31 May 2011

Duvel and Liturgy

The beer

Duvel. The iconic Belgian ale.
















Inspired by Scottish ales of the time, it started life in 1923 as a dark beer and stayed that way until 1970, when the Moortgaat brewery opted to use paler Pilsner-style malts to create the beer I hold before me today.

Ritualistically poured into the distinctive Duvel tulip, shimmering golden haze is contrasted against thick, pure white head. Bubbles effervesce from the etched ‘D’ in the bottom of the glass as if I’ve tossed in an Alka Seltzer.

Museli, breakfast cereal-like smells are punctuated by hints of pear and orange zest. A snap of perfume from the Saaz hops demands to be noticed.

As I drink, pear drop sweetness moves seamlessly into apple sourness, before fading into the signature Belgian dry white wine finish that leaves you gasping for more; truly the devil’s work.


The music

For all intents and purposes, Liturgy is a black metal band. Tremolo-picked guitars, blast beats and shrieked vocals seem to tick the relevant musical boxes.




















However, the black-hole nihilism that is a key – some would argue essential – component of more traditional black metal is consciously replaced on ‘Aesthethica’ with a soaring, transcendental outlook that drags the form screaming into the sunlight. And there are some orthodox black metallers who are not happy about being taken there – especially by a band from New York that kinda look like The Strokes.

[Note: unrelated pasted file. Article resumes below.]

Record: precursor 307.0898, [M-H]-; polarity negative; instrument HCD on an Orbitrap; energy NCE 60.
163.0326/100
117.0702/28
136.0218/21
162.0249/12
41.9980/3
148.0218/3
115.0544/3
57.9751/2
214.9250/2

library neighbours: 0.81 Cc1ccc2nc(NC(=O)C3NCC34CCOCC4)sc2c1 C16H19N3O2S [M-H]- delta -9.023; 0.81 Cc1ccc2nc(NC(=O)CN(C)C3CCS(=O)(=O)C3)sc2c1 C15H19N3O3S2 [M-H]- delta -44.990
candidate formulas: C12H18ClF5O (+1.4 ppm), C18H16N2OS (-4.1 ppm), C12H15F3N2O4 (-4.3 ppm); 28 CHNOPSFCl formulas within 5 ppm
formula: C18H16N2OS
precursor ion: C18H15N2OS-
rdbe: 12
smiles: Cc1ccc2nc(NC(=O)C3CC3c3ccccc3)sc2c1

Raw and exuberant, ‘Aesthethica’ builds on what previous album ‘Renihilation’ established: a life-affirming, relentless onslaught of sublime, harmonious joy.


The match

This pairing has been partly inspired by the tedious, circuitous discussion and pointless pontificating that seems to be dominating beer talk in the UK at the moment.

I need to escape this cycle of ludicrousness and return to what I know is good in beer.

Duvel was a gateway beer for me. I knew Duvel was good before I even knew what good beer was.